October 18, 2014
The two of us arrived at Norris Trailhead Saturday at around 2 in the morning, and got a few hours of sleep before realizing that we had overslept and the sun was shining brightly on the parking lot. After quickly packing up our things, we headed out at 8:15am.
Norris Trailhead (7,500 ft)
The trail was well defined and easy to follow. We took it for 2.5 miles, passing by Norris Lake along the way, to a spot just before the first of the Jackass Lakes (Lake 8808 on topo map). From there, we left the trail and headed in a general western direction up a short section of slabs and then gentle forested slopes towards Lake 9150.
heading towards Lake 9150
views of the Ritter Range
Shortly before Lake 9150, the dark triangular summit of Madera Peak became visible to the northwest.
The southwest ridge of Madera Peak lay directly west of Lake 9150, forming a bowl which encompassed three sides of the lake. There were several different class 2 routes which could be used to access the southwest ridge. We boulder hopped our way up the head of the bowl on the western side of the lake.
our route up onto the southwest ridge
Once on the ridge, it was an easy mostly class 1 walk up to Madera Peak. The views really opened up here, revealing the Jackass Lakes to the east and the Clark and Ritter ranges to the north.
We reached the summit of Madera at around 11:20am, and gazed north across the ridge which would form the remainder of the traverse. Triple Divide Peak (the northern end of the traverse) looked far and dominating, with the other eleven peaks scattered in between. There was an improvised register at the summit which consisted of a water bottle stuffed with a few scraps of notebook paper.
view north-northeast from Madera Peak
The ridge walk from Madera Peak to Sing Peak was fairly uneventful. Madera's northwest ridge was a straightforward walk on clinky metamorphic talus and sand. Sing's southeast ridge was class 2.
view southwest from Sing Peak
Sing's north ridge was a little more exciting, containing the first short section of class 3 terrain we had encountered so far on the traverse. The rock in general was not too loose, but was slightly crumbly in a few places.
heading down Sing's north ridge
looking back at Sing's north ridge
At the tip of Gale's south ridge was a smaller peak which I had dubbed "South Gale." There isn't really much to this peak, but it was still a noteworthy highpoint on the ridge. It even contained its own register. The terrain between South Gale and Gale Peak was class 2 and contained great views of Chain Lakes to the west.
views while approaching South Gale
Chain Lakes seen from the summit of South Gale
looking back south at our progress
South Gale register
north towards Gale
Chain Lakes seen from somewhere between South Gale and Gale
At the summit of Gale, we took some time to rest, eat, and take in the views. In my opinion, Gale contained the best summit views on the traverse.
Gale summit views
benchmark and register
remainder of the traverse
After a short class 2 descent of Gale's northeast ridge, we scrambled up the southwest ridge of Chittenden Peak which contained a few fun class 3 moves.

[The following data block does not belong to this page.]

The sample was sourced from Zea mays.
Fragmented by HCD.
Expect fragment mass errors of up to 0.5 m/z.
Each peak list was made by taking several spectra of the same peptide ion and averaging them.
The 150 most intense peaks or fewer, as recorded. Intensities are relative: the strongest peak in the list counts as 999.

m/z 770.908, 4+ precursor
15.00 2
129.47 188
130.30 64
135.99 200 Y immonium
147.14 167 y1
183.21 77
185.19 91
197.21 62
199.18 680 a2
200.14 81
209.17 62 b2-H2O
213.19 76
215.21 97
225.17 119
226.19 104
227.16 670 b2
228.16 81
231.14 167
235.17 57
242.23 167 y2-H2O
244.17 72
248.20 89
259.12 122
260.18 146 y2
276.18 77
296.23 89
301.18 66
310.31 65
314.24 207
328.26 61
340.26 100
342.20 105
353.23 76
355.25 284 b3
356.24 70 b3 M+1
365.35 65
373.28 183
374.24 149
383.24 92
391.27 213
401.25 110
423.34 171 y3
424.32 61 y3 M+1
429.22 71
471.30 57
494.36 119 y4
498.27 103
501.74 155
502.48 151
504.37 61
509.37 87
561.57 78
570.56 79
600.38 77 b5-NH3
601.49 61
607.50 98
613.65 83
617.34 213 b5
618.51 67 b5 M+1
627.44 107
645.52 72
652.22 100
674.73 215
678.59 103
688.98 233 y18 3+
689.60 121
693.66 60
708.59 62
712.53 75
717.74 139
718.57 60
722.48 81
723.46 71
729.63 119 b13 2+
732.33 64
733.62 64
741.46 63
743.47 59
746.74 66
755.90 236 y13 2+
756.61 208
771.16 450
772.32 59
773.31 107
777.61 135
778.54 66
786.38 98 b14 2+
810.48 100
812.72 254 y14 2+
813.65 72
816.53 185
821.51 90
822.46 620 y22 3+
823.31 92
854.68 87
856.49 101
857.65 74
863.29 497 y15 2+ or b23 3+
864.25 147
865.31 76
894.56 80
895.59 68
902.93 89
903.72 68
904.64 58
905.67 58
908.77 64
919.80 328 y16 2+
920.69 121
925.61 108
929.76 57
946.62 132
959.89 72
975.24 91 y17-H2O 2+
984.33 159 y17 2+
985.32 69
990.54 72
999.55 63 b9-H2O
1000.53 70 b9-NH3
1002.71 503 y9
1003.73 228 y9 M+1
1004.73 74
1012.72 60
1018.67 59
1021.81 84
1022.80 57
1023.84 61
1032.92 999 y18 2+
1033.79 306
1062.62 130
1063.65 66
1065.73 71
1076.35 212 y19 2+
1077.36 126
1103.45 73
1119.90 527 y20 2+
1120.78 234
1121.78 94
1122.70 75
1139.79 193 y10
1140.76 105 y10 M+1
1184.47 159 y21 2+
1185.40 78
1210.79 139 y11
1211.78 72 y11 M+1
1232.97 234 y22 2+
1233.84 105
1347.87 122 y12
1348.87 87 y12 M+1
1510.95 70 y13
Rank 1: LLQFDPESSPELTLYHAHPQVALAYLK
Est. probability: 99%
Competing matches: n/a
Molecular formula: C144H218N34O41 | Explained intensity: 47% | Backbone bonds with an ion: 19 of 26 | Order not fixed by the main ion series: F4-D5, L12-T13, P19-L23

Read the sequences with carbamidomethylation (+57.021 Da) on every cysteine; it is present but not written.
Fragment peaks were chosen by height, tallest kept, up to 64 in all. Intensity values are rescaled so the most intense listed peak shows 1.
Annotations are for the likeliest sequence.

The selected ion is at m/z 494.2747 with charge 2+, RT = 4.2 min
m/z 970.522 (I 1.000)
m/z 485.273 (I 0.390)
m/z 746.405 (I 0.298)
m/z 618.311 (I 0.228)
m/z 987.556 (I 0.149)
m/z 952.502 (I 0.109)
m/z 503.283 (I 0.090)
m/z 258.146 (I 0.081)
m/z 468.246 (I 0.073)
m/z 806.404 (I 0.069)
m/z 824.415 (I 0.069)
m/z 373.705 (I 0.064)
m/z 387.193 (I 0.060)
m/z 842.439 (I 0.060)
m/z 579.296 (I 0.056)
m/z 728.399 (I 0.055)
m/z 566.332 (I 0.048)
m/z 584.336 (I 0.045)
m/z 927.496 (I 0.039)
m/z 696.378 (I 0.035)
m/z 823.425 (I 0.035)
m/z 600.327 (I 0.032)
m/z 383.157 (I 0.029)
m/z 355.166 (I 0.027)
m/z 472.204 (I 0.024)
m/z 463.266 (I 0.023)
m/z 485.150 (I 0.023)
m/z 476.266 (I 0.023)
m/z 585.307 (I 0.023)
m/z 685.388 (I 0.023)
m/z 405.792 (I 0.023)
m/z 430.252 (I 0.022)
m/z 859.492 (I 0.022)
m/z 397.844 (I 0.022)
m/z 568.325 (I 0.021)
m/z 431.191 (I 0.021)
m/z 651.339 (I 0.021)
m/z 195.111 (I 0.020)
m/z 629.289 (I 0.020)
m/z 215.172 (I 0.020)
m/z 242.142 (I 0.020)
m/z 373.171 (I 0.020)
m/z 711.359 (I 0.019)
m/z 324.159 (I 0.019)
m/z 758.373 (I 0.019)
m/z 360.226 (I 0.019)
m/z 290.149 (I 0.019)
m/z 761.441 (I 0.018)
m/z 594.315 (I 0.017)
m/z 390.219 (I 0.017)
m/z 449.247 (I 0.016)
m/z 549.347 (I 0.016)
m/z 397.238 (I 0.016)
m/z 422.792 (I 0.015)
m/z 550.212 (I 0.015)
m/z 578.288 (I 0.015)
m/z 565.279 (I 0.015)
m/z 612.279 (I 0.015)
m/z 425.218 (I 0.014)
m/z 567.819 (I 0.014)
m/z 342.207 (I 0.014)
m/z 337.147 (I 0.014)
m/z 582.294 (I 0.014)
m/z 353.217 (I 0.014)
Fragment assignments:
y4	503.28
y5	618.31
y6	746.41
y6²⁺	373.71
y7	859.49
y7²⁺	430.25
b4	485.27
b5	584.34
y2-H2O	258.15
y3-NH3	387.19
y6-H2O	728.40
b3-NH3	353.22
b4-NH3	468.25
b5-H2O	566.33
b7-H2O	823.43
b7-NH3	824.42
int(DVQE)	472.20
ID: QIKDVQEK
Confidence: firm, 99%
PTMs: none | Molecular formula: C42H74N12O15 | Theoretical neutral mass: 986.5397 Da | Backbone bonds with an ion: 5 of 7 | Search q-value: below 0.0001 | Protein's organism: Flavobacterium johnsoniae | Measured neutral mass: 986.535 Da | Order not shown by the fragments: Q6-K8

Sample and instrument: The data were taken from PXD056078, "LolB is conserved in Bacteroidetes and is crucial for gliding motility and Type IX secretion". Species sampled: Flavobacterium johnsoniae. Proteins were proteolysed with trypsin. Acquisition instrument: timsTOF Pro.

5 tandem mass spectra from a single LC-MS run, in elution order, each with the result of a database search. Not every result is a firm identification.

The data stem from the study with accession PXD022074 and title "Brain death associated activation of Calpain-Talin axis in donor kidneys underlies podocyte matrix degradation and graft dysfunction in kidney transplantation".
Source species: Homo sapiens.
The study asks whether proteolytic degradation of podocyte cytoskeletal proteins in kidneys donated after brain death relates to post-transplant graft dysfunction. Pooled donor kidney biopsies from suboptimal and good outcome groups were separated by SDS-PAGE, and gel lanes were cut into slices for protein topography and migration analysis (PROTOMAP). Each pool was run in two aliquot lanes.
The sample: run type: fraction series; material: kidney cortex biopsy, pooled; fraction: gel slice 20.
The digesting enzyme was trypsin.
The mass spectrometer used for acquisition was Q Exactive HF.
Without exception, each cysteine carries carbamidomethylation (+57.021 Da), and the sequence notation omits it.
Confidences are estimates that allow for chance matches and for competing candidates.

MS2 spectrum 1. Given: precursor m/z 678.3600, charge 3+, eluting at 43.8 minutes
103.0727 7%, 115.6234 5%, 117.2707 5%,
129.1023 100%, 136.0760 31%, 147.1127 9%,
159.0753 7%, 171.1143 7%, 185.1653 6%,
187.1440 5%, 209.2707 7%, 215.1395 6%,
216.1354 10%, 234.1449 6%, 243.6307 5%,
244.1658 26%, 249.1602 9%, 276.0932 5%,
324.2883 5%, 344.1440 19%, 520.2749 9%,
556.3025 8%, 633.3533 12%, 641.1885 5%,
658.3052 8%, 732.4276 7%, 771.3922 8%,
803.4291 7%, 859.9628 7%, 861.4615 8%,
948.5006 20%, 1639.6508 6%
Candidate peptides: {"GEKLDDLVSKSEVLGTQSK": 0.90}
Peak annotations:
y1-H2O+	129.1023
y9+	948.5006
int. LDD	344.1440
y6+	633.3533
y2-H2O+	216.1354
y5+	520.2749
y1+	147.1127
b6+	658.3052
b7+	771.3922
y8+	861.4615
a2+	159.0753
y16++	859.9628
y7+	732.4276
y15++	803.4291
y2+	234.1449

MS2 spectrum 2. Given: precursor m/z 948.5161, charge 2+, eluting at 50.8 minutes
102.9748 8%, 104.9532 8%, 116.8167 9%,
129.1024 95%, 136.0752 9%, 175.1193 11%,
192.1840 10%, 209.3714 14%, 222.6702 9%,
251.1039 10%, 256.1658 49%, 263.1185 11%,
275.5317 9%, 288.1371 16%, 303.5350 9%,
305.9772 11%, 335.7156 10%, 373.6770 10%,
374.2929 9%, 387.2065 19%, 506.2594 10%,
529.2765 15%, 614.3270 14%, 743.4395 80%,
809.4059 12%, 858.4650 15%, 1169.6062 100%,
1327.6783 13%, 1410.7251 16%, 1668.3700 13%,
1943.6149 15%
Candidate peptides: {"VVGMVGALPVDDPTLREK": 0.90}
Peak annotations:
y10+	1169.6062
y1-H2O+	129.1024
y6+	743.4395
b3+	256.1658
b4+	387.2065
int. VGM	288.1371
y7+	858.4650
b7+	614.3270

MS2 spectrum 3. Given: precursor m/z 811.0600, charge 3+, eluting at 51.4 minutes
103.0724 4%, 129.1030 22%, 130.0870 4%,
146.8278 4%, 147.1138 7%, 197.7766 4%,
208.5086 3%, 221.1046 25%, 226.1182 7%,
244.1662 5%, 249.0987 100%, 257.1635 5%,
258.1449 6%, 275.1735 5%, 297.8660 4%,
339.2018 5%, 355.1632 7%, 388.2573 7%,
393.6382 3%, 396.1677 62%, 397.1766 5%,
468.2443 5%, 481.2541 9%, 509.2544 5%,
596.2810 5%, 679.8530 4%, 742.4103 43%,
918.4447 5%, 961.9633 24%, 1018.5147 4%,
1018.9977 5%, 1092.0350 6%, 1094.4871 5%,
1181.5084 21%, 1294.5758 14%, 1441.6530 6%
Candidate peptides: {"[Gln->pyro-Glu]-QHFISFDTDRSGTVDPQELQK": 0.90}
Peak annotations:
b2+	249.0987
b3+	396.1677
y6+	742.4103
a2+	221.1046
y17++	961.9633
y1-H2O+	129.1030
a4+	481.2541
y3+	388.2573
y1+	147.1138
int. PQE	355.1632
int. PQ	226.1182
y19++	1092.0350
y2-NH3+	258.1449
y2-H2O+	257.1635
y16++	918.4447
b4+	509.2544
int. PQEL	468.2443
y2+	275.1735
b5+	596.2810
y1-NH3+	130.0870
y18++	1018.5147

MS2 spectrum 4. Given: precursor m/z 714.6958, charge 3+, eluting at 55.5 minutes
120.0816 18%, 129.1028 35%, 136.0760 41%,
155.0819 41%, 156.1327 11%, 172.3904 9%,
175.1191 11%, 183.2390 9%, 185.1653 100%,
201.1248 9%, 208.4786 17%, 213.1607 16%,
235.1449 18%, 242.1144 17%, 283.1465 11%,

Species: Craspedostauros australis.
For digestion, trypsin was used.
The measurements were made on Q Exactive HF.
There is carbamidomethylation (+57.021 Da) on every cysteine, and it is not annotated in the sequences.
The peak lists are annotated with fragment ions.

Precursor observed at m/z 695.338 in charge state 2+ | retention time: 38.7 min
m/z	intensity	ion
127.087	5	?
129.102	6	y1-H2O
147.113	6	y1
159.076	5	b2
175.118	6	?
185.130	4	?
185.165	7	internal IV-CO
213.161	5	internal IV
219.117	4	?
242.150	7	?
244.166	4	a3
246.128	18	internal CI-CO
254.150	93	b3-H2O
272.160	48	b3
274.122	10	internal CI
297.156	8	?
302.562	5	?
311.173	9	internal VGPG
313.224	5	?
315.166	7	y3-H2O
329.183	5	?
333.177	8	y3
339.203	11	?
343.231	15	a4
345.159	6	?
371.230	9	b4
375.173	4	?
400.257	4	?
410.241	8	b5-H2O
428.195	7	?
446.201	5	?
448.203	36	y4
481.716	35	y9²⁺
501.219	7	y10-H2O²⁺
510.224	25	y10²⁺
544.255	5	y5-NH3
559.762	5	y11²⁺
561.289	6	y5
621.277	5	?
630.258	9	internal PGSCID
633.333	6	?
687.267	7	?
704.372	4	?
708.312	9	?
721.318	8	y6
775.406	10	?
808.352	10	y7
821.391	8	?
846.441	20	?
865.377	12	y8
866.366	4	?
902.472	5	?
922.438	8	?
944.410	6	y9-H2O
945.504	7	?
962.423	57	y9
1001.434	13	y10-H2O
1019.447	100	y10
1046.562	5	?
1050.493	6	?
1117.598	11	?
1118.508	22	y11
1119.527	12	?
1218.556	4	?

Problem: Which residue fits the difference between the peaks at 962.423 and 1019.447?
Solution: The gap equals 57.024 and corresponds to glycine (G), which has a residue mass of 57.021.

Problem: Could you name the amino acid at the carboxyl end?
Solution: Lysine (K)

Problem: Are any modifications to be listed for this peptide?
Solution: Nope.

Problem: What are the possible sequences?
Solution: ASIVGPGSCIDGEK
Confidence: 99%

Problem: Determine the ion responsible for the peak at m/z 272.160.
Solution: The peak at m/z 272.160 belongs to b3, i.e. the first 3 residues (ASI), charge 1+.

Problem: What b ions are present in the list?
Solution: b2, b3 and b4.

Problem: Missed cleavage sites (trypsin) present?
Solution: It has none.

Breeze Lake seen from Chittenden Peak summit
Chittenden Peak register
The first 0.3 miles of Chittenden's north ridge comprised of mostly class 2 boulder hopping with a few easy class 3 moves. As the ridge neared the saddle south of Breeze Peak, it suddenly dropped off. From Chittenden Peak this dropoff had looked vertical, but upon closer inspection turned out to be a short class 4 downclimb which utilized a small ledge towards the right (east) side of the ridge.
views from Chittenden's north ridge
looking back from the top of the dropoff
the short class 4 ledge downclimb
Next up was Breeze Peak. This peak contained three summits, with the each one getting higher as the ridge went on. The first of these three summits was by far the most difficult and exciting one, containing a class 5.0 move near the top. This was the crux of the traverse.
first summit of Breeze Peak
Mason making the 5.0 move
From atop the first summit, the middle and highest summits were clearly visible.
From the notch between the first and second summits, we dropped a short ways down the right (east) side of the ridge, but upon seeing that the terrain was gross and sandy, climbed back onto the ridge for some very enjoyable class 3 scrambling.
Mason climbing past the second summit
On the highpoint of Breeze Peak we took another snack break and examined the map. Distance wise, we were roughly halfway across the traverse. It was going to get dark in about an hour, so we settled on climbing the next peak on the ridge (Ruth Peak) before looking for a place to camp.
view south from Breeze Peak
The north ridge of Breeze was a pretty straightforward descent, starting off with blocky class 3 terrain which gradually eased to class 2 closer to Fernandez Pass.
signs at Fernandez Pass
The ascent up to Ruth was a straightforward slog up a sandy slope strewn with boulders here and there.
views from Ruth's east ridge
We arrived at the summit roughly 20 minutes before sunset, and decided to wait around since it seemed like the sunset was going to be good. And sure enough, it was, with the sun dazzling the western side of the ridge in orange hues.
As the sun set and the air suddenly became chillier, we headed down the northeast ridge of Ruth Peak to the saddle between Ruth Peak and Annie Peak, where several nice sandy pockets could be found. We had no trouble in selecting one to camp on, and were all set up before it got dark enough to require headlamps. After a quick dinner, we both turned in for the night, planning to wake up at first light the next morning.
go to Day 2